There is a unique strategy some have used which can eliminate your IRA and RMD. Essentially, you would put the money into a profit sharing plan and have the plan contribute systematically, capital to a life insurance policy.
You remove the policy from the plan by buying it out for the appraised value. This has the added advantage of providing a significant death benefit but it also gives you the ability to take tax free income on...
What a great problem to have....too much money!!
1st off--realize that you didn't get $4 million by accident, you made wise decisions to get that money, and you need to make wise decisions to keep as much of it as possible.
2nd- Just because the IRS is telling you that you have to take a RMD, doesn't mean you have to pay taxes on it. With $4 million to work with, you have options. You may need to think outside the box a little bit on this, but it can be done. You can have your cake and eat it too!
The problem is obvious: $2.3 million IRA...
Have a question about finance?
- What percentage of my salary should I save in my 401k?
- I am 54 and have inherited $1,000,000. How many years can this sum last me?
- Is a 0% APR car loan too good to be true?
- I have $25,000 in credit card debt. I keep getting mail from Best Egg. Should I combine my credit card debt and get a loan from...
- How do I obtain a CPN number? Is it legal? If so, should it be used for a business or personal use?
Information is provided 'as is' and solely for informational purposes, not for investment purposes or advice. NerdWallet is not endorsed by or affiliated with FINRA. The helpfulness of an advisor's answer is not indicative of future advisor performance. NerdWallet does not endorse any particular financial advisor and cannot guarantee the quality, or reliability of any financial services provided by any of these financial advisors on the Ask An Advisor platform. Any financial information provided by an advisor and related to the provision of healthcare service is intended to promote broad consumer understanding and knowledge of third-party coverage for those services, and is not professional medical advice, diagnosis or treatment advice. Always seek the advice of your physician or other qualified healthcare provider with any questions you may have regarding a medical condition or treatment. NerdWallet does not recommend or endorse any specific physicians, products, procedures, tests, and reliance on any financial information related to healthcare coverage for products, procedures, and tests is solely at your own risk.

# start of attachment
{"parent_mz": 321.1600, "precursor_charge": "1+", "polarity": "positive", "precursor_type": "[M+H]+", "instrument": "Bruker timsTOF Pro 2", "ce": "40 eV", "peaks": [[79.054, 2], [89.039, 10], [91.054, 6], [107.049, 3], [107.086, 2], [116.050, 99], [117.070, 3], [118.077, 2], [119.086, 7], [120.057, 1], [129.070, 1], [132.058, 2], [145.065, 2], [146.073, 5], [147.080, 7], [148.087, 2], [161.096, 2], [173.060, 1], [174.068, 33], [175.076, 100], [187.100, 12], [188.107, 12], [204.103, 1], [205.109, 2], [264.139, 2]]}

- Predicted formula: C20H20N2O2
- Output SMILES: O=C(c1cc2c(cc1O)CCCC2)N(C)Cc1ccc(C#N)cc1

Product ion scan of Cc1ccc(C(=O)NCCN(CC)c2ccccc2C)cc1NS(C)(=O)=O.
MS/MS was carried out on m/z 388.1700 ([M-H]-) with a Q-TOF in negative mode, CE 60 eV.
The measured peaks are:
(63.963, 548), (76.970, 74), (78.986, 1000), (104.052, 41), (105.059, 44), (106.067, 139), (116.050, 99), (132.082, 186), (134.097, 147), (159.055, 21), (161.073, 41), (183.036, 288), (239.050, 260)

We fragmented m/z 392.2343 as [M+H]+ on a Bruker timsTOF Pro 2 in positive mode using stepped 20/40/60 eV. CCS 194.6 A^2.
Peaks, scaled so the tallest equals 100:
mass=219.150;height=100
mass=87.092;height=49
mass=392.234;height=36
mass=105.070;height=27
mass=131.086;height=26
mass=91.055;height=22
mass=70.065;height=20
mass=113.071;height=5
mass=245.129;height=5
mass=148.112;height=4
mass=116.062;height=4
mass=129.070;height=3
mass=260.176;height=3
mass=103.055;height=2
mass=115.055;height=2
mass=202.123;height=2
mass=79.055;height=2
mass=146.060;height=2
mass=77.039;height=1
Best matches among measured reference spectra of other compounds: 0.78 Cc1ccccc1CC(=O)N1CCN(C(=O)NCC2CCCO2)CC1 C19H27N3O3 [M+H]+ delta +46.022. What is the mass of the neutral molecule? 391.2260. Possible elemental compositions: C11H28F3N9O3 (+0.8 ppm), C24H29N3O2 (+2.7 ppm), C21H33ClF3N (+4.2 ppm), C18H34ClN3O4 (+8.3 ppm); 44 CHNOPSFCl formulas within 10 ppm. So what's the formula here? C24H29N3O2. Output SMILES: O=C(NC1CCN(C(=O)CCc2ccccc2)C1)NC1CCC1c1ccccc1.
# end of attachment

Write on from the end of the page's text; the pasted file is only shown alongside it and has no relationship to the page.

Disclaimer: NerdWallet strives to keep its information accurate and up to date. This information may be different than what you see when you visit a financial institution, service provider or specific product’s site. All financial products, shopping products and services are presented without warranty. Additionally, this site may be compensated through third party advertisers. However, the results of our financial services tools, blog content and reviews are based on objective analysis. For more information, please see our Advertiser Disclosure.